Last week, Philippine President Rodrigo Duterte met with visiting Malaysian Prime Minister Mahathir Mohamad for the second summit meeting between the two leaders in less than a year since Mahathir reassumed the premiership after a shock election win in May. The meeting spotlighted some of the ongoing activity in the bilateral relationship, which both sides continue to try to develop amid their wider domestic and foreign policies.
As I have noted before in these pages, Malaysia and the Philippines, both members of the Association of Southeast Asian States (ASEAN), have long tried to forge greater cooperation across a range of economic, security, and political areas and deal with a range of shared traditional and nontraditional challenges – including terrorism, piracy, and illegal fishing – in spite of the differences that remain between them. That has continued on in recent years amid lingering irritants and wider challenges, be it the unresolved issue of the Philippine claim to Sabah or the rising terrorism threat that has motivated trilateral patrols between the two countries and Indonesia in the Sulu Sea (See: “What’s Next for Sulu Sea Trilateral Patrols?“).
Mahathir’s shock victory in Malaysia’s election last May had raised the question of how Malaysia-Philippine relations would fare under the new Pakatan Harapan government over the next few years. And we have begun to see signs of how bilateral ties are developing, with ongoing collaboration as well as meetings at various levels, most prominently the summit meeting between Mahathir and Duterte last July.
Last week, the bilateral relationship was in the headlines again with the visit of Mahathir to the Philippines. Mahathir was in the Philippines for a two-day official visit that was made at the invitation of Duterte at an interesting time for the domestic and foreign policies of both countries. Domestically, this is a mid-term year for Duterte; it’s also a key year in the so-called transition process in place between Mahathir and his former deputy prime minister turned opposition leader turned prime minister-in waiting, Anwar Ibrahim (See: “Where is Malaysia’s Mahathir-Anwar Transition?“). And foreign policy-wise, both Mahathir and Duterte are seen as key voices in the region in the continuing conversation about how Asia approaches both China and the United States amid intensifying geopolitical competition.
The visit consisted of a series of events that addressed a wide range of issues. Mahathir and the Malaysian delegation met with Duterte and the Philippine side at Malacanang for a summit meeting along with other engagements. Both sides emphasized that their discussions dealt with matters across the bilateral relationship, including the promotion of tourism, facilitating more trade and investment, including in areas such as infrastructure in line with Duterte’s Build Build Build program, enhancing health and education, protecting the welfare of Filipinos and Malaysians, and boosting collaboration in ASEAN.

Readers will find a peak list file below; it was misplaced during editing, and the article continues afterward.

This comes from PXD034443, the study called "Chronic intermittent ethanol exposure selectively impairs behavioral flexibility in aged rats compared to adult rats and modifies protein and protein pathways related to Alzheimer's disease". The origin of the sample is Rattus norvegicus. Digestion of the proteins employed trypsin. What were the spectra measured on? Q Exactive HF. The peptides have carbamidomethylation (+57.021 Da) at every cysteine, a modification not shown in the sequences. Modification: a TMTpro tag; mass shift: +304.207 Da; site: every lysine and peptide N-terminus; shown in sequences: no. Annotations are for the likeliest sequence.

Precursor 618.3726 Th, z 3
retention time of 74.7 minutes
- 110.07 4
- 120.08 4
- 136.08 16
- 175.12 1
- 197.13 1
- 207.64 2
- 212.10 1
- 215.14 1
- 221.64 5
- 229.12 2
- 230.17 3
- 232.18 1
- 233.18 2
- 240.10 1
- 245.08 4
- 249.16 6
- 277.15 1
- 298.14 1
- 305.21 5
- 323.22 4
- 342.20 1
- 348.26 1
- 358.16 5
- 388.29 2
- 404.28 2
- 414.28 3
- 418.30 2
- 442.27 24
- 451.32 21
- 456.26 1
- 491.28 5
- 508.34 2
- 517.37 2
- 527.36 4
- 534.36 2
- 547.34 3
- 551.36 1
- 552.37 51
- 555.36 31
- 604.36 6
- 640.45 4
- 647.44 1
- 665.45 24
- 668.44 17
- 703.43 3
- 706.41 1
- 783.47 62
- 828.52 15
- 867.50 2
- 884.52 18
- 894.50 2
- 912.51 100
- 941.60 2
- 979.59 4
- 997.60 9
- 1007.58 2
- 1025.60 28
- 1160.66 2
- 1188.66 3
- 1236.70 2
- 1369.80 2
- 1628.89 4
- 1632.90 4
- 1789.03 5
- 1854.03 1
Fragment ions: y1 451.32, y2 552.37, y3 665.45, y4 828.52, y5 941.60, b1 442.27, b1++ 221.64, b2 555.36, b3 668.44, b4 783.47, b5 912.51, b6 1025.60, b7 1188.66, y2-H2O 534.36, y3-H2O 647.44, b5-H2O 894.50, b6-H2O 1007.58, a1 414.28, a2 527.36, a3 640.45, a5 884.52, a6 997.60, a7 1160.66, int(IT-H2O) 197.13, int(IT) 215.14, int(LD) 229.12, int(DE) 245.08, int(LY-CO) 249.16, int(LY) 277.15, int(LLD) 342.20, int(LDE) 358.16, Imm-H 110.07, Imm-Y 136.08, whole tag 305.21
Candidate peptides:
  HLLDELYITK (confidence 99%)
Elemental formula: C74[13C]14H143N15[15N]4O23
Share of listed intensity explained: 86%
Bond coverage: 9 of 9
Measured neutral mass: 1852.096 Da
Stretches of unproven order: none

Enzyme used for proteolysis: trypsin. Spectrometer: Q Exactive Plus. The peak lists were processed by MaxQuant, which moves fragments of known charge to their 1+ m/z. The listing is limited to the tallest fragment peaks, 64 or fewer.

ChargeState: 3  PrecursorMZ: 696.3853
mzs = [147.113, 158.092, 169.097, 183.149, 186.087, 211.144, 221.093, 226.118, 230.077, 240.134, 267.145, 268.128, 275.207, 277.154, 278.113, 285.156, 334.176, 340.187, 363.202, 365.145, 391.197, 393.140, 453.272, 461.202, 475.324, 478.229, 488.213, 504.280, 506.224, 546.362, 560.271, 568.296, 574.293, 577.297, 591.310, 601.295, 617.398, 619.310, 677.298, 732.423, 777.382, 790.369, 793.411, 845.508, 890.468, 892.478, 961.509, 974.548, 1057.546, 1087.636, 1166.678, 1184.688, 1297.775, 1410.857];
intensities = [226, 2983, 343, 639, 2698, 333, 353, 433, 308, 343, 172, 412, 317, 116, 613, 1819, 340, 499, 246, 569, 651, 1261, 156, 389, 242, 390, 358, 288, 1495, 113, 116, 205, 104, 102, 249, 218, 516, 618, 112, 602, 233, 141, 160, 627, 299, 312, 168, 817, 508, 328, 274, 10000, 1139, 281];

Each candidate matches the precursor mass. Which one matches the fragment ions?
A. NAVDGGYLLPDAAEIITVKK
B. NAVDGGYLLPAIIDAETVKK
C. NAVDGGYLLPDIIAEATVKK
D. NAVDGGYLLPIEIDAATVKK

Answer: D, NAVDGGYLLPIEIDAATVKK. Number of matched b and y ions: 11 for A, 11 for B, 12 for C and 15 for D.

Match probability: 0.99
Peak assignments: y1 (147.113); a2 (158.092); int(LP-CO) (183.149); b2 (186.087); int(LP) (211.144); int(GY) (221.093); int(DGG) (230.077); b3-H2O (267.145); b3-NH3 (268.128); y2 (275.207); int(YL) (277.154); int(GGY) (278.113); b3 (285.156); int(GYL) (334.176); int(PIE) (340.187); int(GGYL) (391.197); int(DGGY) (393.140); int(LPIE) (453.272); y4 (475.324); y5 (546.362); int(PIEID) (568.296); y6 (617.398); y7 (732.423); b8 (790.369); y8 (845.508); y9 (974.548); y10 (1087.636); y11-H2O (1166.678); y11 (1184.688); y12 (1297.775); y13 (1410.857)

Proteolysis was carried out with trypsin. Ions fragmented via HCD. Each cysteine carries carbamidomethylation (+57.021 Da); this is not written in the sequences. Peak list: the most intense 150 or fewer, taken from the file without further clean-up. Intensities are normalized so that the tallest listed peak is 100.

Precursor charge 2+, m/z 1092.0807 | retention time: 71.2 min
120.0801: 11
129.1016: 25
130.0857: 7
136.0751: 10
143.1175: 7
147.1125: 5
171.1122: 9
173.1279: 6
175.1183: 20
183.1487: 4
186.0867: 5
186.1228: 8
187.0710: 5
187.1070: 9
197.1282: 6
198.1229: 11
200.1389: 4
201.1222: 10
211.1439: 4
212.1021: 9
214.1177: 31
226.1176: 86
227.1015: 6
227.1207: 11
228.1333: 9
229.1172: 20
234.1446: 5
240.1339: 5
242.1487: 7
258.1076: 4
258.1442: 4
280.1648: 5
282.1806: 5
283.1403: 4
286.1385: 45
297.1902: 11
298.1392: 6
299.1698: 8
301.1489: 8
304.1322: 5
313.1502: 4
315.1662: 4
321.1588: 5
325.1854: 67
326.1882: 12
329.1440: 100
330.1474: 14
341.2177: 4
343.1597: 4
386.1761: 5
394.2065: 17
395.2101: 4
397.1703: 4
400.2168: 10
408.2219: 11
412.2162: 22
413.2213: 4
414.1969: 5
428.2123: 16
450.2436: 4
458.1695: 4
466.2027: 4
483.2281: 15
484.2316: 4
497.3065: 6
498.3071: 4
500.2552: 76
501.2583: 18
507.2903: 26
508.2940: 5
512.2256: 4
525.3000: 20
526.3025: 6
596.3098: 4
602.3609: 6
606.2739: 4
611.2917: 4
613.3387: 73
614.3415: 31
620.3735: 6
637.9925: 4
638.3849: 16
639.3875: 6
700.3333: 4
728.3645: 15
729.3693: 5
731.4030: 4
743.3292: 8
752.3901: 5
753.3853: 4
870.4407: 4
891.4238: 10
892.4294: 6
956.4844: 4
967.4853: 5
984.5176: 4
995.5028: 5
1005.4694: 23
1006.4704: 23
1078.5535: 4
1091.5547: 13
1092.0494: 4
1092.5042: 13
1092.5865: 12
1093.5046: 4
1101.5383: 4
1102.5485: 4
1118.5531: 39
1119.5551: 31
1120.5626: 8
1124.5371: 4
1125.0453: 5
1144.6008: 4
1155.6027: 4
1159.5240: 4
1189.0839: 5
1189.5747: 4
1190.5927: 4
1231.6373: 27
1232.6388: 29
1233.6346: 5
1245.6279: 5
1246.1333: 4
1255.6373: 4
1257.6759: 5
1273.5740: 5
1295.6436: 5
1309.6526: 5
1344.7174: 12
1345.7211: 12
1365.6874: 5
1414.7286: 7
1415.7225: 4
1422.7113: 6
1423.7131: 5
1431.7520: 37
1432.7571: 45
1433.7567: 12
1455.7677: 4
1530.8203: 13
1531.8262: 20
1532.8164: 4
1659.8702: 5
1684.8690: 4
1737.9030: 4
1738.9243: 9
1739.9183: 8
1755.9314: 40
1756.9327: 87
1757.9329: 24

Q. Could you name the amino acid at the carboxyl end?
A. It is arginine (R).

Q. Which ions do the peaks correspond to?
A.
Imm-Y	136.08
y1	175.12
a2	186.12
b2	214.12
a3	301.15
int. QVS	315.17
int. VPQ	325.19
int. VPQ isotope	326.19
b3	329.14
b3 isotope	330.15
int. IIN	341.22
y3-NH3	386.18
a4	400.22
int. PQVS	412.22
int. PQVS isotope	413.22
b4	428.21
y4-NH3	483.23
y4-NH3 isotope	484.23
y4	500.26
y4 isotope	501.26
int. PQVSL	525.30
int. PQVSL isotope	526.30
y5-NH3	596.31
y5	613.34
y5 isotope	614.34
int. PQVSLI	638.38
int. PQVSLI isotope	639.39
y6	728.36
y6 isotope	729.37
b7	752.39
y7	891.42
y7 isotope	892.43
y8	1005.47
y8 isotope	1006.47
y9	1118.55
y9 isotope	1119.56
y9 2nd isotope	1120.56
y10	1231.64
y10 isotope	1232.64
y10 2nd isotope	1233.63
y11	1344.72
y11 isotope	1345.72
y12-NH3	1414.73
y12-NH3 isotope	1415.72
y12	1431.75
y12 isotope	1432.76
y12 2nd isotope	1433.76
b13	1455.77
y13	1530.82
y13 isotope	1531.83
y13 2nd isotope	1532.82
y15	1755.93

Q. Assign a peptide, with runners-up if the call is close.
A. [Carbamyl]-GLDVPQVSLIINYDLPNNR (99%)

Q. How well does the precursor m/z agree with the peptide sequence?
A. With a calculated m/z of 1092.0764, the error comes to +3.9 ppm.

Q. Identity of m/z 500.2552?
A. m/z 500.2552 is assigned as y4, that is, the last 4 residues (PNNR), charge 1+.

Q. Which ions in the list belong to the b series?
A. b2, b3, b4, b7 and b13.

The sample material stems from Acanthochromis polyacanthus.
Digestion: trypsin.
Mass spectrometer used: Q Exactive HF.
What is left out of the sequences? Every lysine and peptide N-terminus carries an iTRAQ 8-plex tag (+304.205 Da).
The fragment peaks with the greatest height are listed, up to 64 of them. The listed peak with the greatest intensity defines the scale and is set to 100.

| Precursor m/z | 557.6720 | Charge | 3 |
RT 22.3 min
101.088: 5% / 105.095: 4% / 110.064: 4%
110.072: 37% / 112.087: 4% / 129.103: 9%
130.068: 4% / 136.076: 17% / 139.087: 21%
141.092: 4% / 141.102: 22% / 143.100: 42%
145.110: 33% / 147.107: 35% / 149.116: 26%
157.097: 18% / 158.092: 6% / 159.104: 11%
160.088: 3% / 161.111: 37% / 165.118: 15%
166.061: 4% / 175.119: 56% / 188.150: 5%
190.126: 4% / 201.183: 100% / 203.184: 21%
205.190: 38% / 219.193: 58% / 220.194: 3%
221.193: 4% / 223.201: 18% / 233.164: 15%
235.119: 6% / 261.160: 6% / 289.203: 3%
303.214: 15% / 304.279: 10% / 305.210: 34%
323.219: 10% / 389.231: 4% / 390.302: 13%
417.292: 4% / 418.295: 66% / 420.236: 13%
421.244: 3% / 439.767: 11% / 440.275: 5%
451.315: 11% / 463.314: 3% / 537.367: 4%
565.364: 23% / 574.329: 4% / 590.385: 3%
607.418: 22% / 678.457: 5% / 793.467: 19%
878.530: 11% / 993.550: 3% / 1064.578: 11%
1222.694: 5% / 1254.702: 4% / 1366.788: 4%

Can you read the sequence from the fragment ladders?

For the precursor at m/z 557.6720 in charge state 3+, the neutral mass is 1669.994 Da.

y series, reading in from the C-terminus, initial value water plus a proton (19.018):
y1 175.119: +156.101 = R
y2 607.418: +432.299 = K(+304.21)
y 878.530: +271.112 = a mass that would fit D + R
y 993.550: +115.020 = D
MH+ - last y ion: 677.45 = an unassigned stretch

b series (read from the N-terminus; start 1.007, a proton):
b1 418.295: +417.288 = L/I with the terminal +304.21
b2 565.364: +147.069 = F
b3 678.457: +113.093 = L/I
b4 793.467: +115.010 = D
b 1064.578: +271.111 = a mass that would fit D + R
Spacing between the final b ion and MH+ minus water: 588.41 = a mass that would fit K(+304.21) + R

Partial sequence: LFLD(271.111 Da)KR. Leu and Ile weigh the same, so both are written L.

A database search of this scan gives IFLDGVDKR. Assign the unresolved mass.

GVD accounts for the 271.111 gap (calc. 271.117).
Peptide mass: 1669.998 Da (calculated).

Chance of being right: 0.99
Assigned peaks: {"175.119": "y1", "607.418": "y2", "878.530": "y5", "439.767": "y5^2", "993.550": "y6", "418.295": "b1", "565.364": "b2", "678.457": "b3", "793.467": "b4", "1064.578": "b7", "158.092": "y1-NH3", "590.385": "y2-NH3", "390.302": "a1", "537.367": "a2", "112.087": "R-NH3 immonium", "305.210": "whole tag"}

While the official accounts of the meetings emphasized the comprehensive nature of the issues actually addressed, the headlines were focused more around the security and geopolitical issues surrounding the two nations. On security matters, Duterte noted in a joint press statement the full range of matters that both sides considered important, including terrorism, piracy, and transnational crimes such as the illegal drug trade. Both leaders referenced advancements on the trilateral patrols together with Indonesia, which continue to take shape. But of particular note was the issue of the southern Philippines, with Duterte acknowledging Malaysia’s important role in assisting with the pursuit of peace and development in the region and Mahathir reaffirming his country’s desire to continue to help in any way possible.
In terms of geopolitical issues, there was mention of a discussion of matters such as the South China Sea and the Korean Peninsula, even though no further specifics were publicly disclosed. Some media outlets also picked up on Mahathir’s more colorful comments regarding the United States and China, including the negative implications of borrowing large sums of money from Beijing as well as China’s regional role relative to those of other Western powers.
As I have noted before in these pages, while Mahathir and Duterte are both known for their hyperbolic statements on geopolitics, including on the United States and China, that make for good headlines, it is more useful to look at what their countries actually end up doing, rather than what they are saying (See: “How Far Does the China Belt and Road Pushback Really Go?“). That applies to the wider bilateral relationship too: even as the two leaders have been keen to emphasize their personal ties and pursue lines of collaboration, as it has been in the past, the future of Malaysia-Philippines ties will also rest in how both sides are able to actually implement the ideas they are advancing as well manage challenges and crises that can unexpectedly arise.